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FT: BBC officially partners with AudioBoo to add programme web clips

The Financial Times has reported that the BBC has officially partnered with AudioBoo to post sound clips from programmes onto its website.

BBC journalists have been using AudioBoo since shortly after its launch in 2009 and the Radio 4 Today programme has providing catch-up audio for some time, getting around 20,000 listens to the 24 “boos” it posts each week, the FT states.

According to the article, the deal will “result in a series of branded BBC channels using AudioBoo, which the BBC hopes will broaden its audience reach worldwide”.

The FT states:

The decision to back such a small home-grown technology company is also a big step for the BBC, which has until now limited its official media partnerships to larger companies, such as Facebook and Twitter.

AudioBoo allows users to record and share up to three minutes of audio using the iPhone app or website. It also offers paid subscriptions for those who want to record and share longer interviews and sounds.

After launching in 2009, London-based AudioBoo gathered a loyal following of journalists and well-known personalities such as Stephen Fry who gave the platform an early boost.

AudioBoo founder and CEO Mark Rock told the FT that the BBC deal “took 18 months and 38 meetings to complete, because it was the first time a large media outlet had given official sanction to his business”.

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#ftmedia12: Jimmy Wales’s advice for journalists on using Wikipedia

March 7th, 2012 | 1 Comment | Posted by in Journalism, Online Journalism

Picture by Lane Hartwell [CC-BY-SA-3.0 (www.creativecommons.org/licenses/by-sa/3.0) or GFDL (www.gnu.org/copyleft/fdl.html)], via Wikimedia Commons

I caught up with Wikipedia founder Jimmy Wales at the Financial Times’ digital media conference to find out more about his views on how journalists should – or shouldn’t – be using Wikipedia.

He said while “generally speaking we always recommend journalists shouldn’t necessarily cite Wikipedia”, he advised reporters to use it as a “starting point” and then search out community discussions and what they “want to know”.

He added that he is pleased with the “stamp of approval” when news outlets link to Wikipedia.

Listen to the audio below in which he also explains the licences used by Wikipedia, such as for the use of images.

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Financial Times: Sunday version of the Sun on hold due to arrests

January 31st, 2012 | No Comments | Posted by in Business, Newspapers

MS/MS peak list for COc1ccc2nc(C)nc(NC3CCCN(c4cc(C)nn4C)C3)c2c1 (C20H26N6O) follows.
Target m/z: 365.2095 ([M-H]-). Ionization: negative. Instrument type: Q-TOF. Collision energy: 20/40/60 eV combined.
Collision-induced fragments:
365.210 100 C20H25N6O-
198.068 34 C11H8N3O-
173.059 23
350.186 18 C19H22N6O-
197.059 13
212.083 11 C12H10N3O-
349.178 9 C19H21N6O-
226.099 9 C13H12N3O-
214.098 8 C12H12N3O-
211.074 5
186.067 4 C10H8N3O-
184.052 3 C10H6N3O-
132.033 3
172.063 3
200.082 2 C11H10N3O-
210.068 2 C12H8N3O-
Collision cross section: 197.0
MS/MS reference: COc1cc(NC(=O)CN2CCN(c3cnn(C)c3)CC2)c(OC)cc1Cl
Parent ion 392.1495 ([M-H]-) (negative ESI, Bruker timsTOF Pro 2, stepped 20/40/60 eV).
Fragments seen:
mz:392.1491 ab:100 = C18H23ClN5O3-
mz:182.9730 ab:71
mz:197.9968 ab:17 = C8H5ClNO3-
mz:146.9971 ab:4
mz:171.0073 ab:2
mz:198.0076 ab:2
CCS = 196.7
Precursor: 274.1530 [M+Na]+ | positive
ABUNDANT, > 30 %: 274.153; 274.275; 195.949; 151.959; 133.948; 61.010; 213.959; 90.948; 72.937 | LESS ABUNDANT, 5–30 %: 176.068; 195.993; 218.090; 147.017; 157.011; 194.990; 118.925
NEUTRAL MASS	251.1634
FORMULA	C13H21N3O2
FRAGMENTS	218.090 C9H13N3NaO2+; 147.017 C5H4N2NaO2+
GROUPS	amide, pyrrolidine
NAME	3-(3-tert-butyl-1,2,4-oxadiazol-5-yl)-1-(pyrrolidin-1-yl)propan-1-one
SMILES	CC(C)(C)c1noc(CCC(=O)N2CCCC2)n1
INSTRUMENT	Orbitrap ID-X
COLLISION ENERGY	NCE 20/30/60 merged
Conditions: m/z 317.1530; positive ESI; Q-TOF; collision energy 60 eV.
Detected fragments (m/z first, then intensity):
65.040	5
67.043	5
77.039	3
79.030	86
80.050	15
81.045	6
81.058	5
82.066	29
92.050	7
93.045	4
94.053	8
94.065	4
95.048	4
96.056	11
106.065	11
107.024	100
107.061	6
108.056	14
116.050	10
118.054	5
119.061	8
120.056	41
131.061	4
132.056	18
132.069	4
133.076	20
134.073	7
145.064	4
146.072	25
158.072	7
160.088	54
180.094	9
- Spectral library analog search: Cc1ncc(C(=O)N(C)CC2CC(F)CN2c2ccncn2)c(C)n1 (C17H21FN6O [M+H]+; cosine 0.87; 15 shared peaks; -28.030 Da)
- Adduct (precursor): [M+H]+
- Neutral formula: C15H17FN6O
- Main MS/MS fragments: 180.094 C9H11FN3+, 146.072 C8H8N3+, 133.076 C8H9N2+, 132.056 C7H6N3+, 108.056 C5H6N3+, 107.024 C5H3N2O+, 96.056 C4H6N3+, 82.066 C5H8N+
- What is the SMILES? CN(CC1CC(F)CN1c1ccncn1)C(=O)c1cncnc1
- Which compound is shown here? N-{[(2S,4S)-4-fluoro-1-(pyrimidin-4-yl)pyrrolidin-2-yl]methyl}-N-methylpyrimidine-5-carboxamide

Sean Dempsey/PA

The Financial Times is reporting that the launch of a Sunday newspaper “to replace the News of the World” has been delayed due to the arrests of News International journalists at the weekend.

On Saturday (28 January), four current and former Sun journalists were arrested by officers working on Operation Elveden, the Met team looking into illegal payments to police.

The FT reports that a launch date of 29 April had “been set in stone”. Journalism.co.uk heard late on Friday, the day before the arrests, that the launch date had been brought forward.

The insiders said that managers of News International had decided that the adverse publicity surrounding the arrests and the suspension of the four journalists while police inquiries were going on would hamper any possible launch of a new title, which earlier reports said would be called the Sun on Sunday.

The article includes a comment from anonymous insiders, plus an interview with former chief reporter at the News of the World Neville Thurlbeck.

Mr Thurlbeck said that an internal group, the management and standards committee, set up at the direction of Rupert Murdoch to co-operate with a police investigation into phone hacking at the News of the World, had handed over so much material that it had lost control of the situation.

“The staff [of the Sun] have lost trust in their own management because they [the MSC] don’t believe that they know what is contained in the material that the police now have.”

The FT adds that News International declined to comment.

The full Financial Times article is at this link [part-paywall].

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paidContent: Apple drops Financial Times apps from store

August 31st, 2011 | No Comments | Posted by in Editors' pick, Mobile

Apple has pulled the Financial Times’ native iPad and iPhone apps from the iTunes App Store after updating its terms which state in-app subscriptions must be paid through the store, reports paidContent.

The FT launched a web-based app in June which allows the publisher to avoid paying Apple a 30 per cent cut of it’s app revenue and to gather its own audience data.

This article on paidContent states:

It is a blow to the FT, whose apps had processed subscription transactions independently. Last year, 10 percent of its new digital subscriptions were taken out on iPads. But the publisher says its model is premised on owning data about customers that goes through along with transactions. This was more important to it than Apple’s 30 percent take, CEO John Ridding told [Robert Andrews] recently.

The FT’s web app, which was described as a ‘wake-up call’ to publishers, saw 150,000 uses in the first 10 days before the part-paywall went up, in line with the FT’s other digital platforms.

 

 

 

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FT study exposes problems in finding media information on corporate websites

August 31st, 2011 | 1 Comment | Posted by in Business, Editors' pick, PR